Thursday, January 29, 2015

Winning A Crystal Kite!

At the Miami SCBWI Conference, my book THE BALLAD OF JESSIE PEARL was awarded the Crystal Kite Award for the Southeast Region. Chris Cheng, who is the originator of the Crystal Kite Awards, made the the presentation. Our Regional Advisor, Linda Bernfeld looks on:

The award is in the shape of a kite and comes with white gloves so you don't smudge the crystal. Here's a closer look at it:

A big thank you to everyone who read and voted for JESSIE. I appreciate it!

Tuesday, January 13, 2015

Raising A Reader

I met Aimee Reid, author of MAMA'S DAY WITH LITTLE GRAY, at the Miami SCBWI Conference.

Aimee asked me to write a post for her blog on raising a reader. I took her up on that challenge because my son is a voracious reader, and I knew it would be fun to reflect on all the reasons why. Hop over to Aimee's blog to read my thoughts on Raising A Reader.

Friday, December 5, 2014

104th Annual NCTE Convention

The NCTE conference was held at the Gaylord Resort and Conference Center. I snapped this picture in the Atrium.

I was on a panel called, "Linking Young Adult Literature and Non-Fiction," with authors Susan Campbell Bartoletti, Lisa Luedeke, and Jacqueline Woodson. After each author spoke, educators Barry Gilmore, ReLeah Cossett Lent, Jennifer Buehler, and Joan Kaywell presented ways to use our books in the classroom. Here's a description of our session:

Join popular YA authors and literacy experts for this session that links YA literature to nonfiction texts. Hook students through storytelling, and they will become motivated to discover more. Participants will learn how fiction can lead students into deeper reading and expanded study through inquiry, research, writing, and speaking.

Susan Campbell Bartoletti spoke about her non-fiction titles. Her newest book is TERRIBLE TYPHOID MARY.

My topic was how I research historical fiction. I talked about how my process for THE BALLAD OF JESSIE PEARL differed from the process for my forthcoming novel, CAROLINA GIRLS. It's all a matter of how much knowledge you have beforehand, as to whether research or writing comes first.

Lisa Luedeke shared how contemporary fiction can be used to broaden classroom discussions about hot topics like bullying, underage drinking, and parental neglect.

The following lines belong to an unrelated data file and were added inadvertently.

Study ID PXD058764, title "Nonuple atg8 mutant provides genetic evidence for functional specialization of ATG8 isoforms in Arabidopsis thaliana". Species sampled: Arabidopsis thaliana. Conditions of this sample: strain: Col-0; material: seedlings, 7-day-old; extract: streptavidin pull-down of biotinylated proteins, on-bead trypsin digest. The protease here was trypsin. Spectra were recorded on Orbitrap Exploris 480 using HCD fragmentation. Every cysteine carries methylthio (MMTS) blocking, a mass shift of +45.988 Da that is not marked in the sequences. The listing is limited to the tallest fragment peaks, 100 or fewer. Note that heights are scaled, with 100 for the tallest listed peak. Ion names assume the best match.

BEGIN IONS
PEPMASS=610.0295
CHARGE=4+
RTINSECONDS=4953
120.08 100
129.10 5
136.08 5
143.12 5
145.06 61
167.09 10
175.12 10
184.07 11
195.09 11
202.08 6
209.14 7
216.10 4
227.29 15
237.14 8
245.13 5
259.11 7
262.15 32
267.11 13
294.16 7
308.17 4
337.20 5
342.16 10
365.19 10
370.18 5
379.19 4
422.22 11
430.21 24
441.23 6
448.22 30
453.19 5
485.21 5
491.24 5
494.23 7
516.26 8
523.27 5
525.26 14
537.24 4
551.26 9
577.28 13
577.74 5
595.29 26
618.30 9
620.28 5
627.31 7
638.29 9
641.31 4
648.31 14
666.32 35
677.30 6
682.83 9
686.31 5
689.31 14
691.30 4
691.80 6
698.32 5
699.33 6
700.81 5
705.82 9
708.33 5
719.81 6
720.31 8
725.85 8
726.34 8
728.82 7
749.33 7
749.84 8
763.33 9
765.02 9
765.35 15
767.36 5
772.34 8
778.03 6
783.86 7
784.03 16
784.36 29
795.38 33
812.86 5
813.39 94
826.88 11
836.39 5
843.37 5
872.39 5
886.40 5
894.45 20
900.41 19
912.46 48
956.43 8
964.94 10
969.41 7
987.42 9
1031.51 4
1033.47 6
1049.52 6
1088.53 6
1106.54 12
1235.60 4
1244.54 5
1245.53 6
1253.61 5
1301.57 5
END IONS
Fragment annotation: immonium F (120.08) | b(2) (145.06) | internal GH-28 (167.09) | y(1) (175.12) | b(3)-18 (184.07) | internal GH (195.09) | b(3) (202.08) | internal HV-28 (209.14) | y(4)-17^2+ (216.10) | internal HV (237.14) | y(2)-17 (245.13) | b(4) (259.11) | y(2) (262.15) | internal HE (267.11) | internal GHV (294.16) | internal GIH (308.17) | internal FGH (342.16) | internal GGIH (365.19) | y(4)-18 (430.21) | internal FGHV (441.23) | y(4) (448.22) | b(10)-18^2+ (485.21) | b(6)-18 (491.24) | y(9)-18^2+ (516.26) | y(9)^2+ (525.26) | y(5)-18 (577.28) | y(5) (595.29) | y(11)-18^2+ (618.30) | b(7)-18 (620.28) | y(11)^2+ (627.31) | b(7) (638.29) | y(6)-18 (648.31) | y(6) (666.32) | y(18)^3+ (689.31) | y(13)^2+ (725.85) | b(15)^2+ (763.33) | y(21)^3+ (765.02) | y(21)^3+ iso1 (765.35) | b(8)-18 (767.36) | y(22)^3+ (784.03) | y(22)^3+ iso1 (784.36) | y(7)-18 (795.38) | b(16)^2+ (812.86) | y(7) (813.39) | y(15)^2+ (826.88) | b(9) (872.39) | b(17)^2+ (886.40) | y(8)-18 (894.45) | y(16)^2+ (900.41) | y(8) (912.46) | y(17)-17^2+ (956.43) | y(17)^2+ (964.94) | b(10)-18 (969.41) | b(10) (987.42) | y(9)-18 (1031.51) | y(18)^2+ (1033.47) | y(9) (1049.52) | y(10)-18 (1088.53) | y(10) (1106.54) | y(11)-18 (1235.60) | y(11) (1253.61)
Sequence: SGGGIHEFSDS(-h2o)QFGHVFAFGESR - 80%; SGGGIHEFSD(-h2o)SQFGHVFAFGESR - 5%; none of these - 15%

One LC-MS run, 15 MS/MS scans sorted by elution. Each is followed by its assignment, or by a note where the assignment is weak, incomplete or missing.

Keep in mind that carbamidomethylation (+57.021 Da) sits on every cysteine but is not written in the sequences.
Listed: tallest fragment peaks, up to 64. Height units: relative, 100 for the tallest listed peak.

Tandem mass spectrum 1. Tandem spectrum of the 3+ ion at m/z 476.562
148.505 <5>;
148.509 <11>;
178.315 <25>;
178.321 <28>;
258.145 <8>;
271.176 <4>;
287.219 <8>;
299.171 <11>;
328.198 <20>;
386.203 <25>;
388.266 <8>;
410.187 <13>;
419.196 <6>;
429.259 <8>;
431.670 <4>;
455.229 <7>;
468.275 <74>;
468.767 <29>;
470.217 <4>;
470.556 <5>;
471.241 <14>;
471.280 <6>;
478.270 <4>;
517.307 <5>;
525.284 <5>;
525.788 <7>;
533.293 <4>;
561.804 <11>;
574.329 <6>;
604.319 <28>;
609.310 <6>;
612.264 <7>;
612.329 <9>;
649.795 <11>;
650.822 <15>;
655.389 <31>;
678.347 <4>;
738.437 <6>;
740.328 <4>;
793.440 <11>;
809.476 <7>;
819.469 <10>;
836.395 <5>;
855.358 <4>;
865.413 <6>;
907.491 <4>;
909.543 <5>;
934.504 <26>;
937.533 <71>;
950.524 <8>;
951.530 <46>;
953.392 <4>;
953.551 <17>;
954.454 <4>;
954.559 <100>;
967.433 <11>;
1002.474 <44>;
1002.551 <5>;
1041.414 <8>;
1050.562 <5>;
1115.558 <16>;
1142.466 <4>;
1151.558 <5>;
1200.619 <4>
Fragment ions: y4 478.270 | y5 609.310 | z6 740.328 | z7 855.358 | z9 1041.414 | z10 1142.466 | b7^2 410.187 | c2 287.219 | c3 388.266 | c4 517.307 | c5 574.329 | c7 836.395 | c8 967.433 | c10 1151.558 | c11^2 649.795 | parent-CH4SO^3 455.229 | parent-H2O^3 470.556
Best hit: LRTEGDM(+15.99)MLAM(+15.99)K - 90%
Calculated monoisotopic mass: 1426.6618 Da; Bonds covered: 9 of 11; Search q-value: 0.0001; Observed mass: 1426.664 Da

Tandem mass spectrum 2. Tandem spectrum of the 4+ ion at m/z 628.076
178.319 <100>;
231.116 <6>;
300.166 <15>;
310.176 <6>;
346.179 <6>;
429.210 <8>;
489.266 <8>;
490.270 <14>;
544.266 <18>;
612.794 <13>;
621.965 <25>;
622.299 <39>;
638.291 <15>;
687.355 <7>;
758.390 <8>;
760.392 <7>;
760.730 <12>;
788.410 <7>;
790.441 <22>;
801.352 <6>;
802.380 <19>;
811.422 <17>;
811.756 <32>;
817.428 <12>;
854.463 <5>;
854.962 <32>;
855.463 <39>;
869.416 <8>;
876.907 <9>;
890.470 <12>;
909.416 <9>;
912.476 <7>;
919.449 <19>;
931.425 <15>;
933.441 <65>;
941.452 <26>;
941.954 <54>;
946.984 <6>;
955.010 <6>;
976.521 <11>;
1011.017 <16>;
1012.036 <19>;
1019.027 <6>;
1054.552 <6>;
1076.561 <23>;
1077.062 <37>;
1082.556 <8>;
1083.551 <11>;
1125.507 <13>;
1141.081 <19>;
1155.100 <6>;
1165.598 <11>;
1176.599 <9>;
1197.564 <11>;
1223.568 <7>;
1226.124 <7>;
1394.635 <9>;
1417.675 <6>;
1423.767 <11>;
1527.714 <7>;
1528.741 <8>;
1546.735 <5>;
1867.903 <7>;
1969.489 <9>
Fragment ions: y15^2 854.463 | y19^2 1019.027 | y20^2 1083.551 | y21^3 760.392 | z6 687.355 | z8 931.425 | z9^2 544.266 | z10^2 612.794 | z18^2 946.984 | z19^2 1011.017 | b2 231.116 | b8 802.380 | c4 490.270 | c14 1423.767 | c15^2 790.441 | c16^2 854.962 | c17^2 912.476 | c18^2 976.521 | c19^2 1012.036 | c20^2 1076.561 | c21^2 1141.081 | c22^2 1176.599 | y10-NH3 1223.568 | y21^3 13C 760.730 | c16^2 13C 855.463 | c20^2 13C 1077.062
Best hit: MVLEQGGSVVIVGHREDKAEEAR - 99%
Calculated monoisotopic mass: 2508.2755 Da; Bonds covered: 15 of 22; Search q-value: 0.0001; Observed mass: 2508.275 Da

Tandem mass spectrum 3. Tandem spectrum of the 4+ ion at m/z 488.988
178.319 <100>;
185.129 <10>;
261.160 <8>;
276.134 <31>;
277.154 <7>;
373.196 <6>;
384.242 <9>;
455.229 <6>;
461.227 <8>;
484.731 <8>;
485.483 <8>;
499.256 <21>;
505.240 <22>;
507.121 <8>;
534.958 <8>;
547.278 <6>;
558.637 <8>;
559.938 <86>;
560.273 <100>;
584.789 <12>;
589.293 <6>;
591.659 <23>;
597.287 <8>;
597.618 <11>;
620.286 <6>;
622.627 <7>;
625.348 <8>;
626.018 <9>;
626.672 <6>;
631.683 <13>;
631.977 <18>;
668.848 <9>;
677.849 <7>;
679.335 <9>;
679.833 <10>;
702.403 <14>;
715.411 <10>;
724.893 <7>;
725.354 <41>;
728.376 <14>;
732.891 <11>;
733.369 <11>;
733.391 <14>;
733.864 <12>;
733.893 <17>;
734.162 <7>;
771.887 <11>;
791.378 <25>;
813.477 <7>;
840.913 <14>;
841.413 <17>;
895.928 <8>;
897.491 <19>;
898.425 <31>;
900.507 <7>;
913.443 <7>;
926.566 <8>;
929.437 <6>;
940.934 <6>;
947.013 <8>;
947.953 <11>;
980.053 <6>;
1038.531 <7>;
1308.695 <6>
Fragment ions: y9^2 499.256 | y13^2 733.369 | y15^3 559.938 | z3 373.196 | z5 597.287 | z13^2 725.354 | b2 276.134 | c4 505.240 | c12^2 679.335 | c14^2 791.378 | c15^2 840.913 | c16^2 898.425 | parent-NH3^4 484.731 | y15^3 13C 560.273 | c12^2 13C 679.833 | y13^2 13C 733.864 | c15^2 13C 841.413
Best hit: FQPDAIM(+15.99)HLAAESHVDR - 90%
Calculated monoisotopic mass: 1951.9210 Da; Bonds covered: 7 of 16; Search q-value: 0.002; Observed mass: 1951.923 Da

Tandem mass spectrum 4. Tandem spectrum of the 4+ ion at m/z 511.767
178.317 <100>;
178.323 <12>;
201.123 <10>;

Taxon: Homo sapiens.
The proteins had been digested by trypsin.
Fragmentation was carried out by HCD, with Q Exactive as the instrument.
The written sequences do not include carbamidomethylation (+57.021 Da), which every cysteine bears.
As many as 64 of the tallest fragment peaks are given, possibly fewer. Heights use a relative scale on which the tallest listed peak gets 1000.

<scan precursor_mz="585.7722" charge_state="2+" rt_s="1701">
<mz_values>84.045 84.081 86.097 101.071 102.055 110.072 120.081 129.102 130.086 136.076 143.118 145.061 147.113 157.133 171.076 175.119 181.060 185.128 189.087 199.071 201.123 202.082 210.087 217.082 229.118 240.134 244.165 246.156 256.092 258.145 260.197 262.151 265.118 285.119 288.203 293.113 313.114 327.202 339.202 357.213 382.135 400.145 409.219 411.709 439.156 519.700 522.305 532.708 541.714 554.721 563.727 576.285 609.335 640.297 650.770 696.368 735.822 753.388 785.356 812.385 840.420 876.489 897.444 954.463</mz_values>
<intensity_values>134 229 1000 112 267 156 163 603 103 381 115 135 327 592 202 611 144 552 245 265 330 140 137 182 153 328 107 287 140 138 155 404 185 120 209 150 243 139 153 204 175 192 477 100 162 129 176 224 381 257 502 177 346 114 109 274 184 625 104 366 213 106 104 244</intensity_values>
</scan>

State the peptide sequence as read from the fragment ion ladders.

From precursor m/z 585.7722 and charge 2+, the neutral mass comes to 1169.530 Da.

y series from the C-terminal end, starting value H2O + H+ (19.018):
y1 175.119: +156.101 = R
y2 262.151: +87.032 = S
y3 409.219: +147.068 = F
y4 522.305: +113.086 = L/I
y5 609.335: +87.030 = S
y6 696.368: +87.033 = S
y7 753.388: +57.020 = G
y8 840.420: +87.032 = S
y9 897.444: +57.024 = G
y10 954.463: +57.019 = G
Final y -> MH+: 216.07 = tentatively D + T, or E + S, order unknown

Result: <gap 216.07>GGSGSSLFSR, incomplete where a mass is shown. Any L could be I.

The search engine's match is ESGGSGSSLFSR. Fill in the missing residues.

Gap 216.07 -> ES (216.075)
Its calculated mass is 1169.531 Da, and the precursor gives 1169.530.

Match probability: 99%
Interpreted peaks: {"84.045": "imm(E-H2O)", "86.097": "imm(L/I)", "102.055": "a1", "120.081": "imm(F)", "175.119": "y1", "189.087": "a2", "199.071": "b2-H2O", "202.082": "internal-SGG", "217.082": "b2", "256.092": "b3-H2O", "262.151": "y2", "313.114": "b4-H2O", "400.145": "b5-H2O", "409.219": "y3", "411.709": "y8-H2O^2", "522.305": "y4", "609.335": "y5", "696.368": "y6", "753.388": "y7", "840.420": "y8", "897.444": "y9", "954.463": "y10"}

And coming off her National Book Award win from the night before, Jacqueline Woodson wowed the crowd by reading from her book, BROWN GIRL DREAMING.

Jacqueline's poetry and rich reading voice were the perfect way to end our session. 

I spent the rest of my time at NCTE learning. I attended as many sessions as I could fit in watching authors like Kate Messner, Varian Johnson, Linda Mullally Hunt, Augusta Scattergood, Erin Dionne, Linda Urban, Christopher Paul Curtis, and many more. NCTE is truly a "writers' bucket list" experience.

Happy Holidays to all, and I hope you'll add lots of books to your shopping lists!

Saturday, November 1, 2014

Putting the Personal In History - Augusta Scattergood and Shannon Hitchcock

A photo with Augusta Scattergood following our presentation, Putting the Personal in History, at the Bloomingdale Public Library in Valrico, Florida.

Here's the official description:


Augusta Scattergood and
Shannon Hitchcock

Saturday, November 1, 2014
2:00-4:00 p.m.
Bloomingdale Public Library
1906 Bloomingdale Ave.
Valrico, FL 33596-6204

In this session, Augusta Scattergood and Shannon Hitchcock will reveal how they used events that were up close and personal to write their Crystal Kite Award-winning novels GLORY BE and THE BALLAD OF JESSIE PEARL, as well as their current works-in-progress. Augusta and Shannon will interview each other to reveal how writing what you love, finding the hook, and careful research can benefit any manuscript, not just historical fiction. I like to think of this session as dueling banjos, but with books.